Friday, May 24, 2019

‘Thinned by extraordinary amounts:’ Glaciers in Antarctica melting at accelerating rates

"In parts of Antarctica, the ice sheet has thinned by extraordinary amounts."

Image Credit: Openews24

Glaciers in Antarctica are melting at an alarming rate.

According to a new study published in Geophysical Research Letter, which relied on 25 years of satellite data from 1992 to 2007, ice loss in both East and West Antarctica has raised global sea level by 4.6 millimeters in recent years. The study fitted the satellites with altimeters, an instrument that measures the height change to the ice sheets, to come to the conclusion that ice is melting five times faster than in the 90s, EcoWatch reported,.

“In parts of Antarctica, the ice sheet has thinned by extraordinary amounts,” Andy Shepherd, study lead author and Leeds University professor, said.

Ice loss is caused from warmer water temperatures, which melts the glaciers where they hit the sea bed, The Guardian reported. This causes the glaciers to slide into the ocean and melt. According to the study, there were some places where approximately 1,640 feet of thickness was lost. The thinning has “reached 300 miles into 600 miles ice streams,” EcoWatch reported.

“Using this unique data set, we’ve been able to identify the parts of Antarctica that are undergoing rapid, sustained thinning – regions that are changing faster than we would expect due to normal weather patterns,” Dr. Malcolm McMillan, co-head of the U.K. Center for Polar Observation and Modelling (CPOM) and Lancaster University Environmental Sensing Reader said. “We can now clearly see how these regions have expanded through time, spreading inland across some of the most vulnerable parts of West Antarctica, which is critical for understanding the ice sheet’s contribution to global sea level rise.”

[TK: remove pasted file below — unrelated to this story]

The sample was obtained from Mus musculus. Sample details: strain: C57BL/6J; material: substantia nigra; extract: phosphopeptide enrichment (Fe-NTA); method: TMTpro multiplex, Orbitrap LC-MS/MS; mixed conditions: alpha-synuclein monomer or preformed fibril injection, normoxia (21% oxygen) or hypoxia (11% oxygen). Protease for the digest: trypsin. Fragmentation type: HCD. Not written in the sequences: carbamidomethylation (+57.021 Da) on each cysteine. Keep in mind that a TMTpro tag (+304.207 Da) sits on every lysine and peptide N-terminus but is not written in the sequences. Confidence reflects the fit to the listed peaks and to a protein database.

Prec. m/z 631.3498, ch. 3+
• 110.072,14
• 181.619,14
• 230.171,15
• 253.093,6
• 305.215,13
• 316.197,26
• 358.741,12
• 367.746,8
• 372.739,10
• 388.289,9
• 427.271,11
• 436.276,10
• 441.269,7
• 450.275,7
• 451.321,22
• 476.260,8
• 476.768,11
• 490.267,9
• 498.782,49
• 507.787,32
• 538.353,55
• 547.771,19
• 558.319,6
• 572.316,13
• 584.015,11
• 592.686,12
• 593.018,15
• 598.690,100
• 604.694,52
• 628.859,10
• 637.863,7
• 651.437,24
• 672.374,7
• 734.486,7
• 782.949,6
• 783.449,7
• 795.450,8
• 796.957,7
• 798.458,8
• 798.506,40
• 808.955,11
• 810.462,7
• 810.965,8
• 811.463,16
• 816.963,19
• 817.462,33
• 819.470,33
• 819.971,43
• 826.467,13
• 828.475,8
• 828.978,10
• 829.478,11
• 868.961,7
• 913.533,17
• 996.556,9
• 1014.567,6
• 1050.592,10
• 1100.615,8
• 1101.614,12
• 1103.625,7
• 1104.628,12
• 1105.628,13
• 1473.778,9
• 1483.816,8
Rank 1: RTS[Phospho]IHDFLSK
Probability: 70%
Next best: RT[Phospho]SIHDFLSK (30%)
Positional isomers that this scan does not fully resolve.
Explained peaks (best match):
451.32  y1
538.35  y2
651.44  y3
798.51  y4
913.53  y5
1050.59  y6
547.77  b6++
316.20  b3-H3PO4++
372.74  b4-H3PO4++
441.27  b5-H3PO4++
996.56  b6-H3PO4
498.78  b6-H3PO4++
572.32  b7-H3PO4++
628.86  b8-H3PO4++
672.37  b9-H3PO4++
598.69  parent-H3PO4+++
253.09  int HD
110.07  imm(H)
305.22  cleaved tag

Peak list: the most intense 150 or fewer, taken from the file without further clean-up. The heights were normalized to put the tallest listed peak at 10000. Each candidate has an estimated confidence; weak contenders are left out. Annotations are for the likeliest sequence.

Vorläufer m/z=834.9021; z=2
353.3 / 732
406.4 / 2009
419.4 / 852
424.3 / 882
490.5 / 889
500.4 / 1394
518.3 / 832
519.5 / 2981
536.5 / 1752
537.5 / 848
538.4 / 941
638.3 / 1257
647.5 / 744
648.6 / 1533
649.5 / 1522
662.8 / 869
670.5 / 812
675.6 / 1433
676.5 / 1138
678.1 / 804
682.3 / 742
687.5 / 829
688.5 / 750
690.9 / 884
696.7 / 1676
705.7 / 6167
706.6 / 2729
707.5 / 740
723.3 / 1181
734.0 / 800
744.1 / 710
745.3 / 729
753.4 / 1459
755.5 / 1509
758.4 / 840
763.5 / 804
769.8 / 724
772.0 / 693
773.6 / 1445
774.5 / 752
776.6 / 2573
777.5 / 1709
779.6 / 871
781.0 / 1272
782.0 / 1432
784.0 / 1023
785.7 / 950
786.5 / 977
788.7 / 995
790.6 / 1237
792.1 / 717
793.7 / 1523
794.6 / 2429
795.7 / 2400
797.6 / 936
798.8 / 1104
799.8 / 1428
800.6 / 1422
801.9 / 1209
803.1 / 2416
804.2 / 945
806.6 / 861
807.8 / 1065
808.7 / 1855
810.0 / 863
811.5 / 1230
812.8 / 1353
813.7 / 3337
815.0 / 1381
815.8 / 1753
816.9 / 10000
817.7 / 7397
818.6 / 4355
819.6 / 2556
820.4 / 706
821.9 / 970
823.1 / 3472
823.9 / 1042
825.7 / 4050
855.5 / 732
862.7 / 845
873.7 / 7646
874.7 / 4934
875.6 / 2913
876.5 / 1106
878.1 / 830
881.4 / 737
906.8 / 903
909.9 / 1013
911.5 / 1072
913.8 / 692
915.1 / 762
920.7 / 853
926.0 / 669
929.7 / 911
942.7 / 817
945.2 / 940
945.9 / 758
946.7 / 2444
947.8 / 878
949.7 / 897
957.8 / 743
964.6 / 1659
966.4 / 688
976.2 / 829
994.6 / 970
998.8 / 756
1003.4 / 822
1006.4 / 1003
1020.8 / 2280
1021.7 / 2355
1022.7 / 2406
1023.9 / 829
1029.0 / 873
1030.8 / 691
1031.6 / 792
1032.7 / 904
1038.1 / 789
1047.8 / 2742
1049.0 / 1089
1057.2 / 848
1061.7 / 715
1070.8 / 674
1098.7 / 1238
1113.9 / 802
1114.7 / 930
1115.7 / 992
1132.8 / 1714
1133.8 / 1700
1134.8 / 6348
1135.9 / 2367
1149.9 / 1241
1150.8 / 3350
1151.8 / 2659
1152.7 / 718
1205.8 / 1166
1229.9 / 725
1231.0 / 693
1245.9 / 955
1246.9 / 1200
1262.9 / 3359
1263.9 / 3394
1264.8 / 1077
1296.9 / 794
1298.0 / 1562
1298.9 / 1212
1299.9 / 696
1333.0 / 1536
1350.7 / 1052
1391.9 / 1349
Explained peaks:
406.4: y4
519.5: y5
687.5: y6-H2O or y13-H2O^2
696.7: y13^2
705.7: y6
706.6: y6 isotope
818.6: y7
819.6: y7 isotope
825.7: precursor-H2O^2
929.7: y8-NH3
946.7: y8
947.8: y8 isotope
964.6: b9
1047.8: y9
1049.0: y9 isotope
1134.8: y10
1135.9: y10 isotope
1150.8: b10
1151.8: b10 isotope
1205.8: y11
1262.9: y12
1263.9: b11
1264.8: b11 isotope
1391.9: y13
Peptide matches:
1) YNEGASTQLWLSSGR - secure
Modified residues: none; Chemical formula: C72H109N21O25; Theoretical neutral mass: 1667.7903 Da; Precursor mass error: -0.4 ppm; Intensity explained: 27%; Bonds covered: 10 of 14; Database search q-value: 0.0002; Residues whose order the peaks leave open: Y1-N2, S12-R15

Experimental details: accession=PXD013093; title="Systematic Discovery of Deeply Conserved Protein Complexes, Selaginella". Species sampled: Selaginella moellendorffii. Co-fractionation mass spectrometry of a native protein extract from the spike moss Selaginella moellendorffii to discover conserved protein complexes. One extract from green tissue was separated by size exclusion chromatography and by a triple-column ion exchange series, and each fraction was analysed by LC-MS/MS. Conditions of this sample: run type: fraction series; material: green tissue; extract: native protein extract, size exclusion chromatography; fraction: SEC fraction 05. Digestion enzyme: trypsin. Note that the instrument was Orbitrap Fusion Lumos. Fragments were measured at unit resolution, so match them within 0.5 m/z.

In a hypothetical situation, if the ice in West Antarctica completely melted as did the glaciers in East Antarctica, the world’s oceans would rise about 197 feet – enough to drown most coastal cities globally.

“The speed of drawing down ice from an ice sheet used to be spoken of in geological timescales, but that has now been replaced by people’s lifetimes,” Shepherd said.

This study is just another of its kind where scientists are warning the world that something needs to be done to stop the climate crisis that rages before us.

“Before we had useful satellite measurements from space, most glaciologists thought the polar ice sheets were pretty isolated from climate change and didn’t change rapidly at all,” Shepherd said. “Now we know that is not true.”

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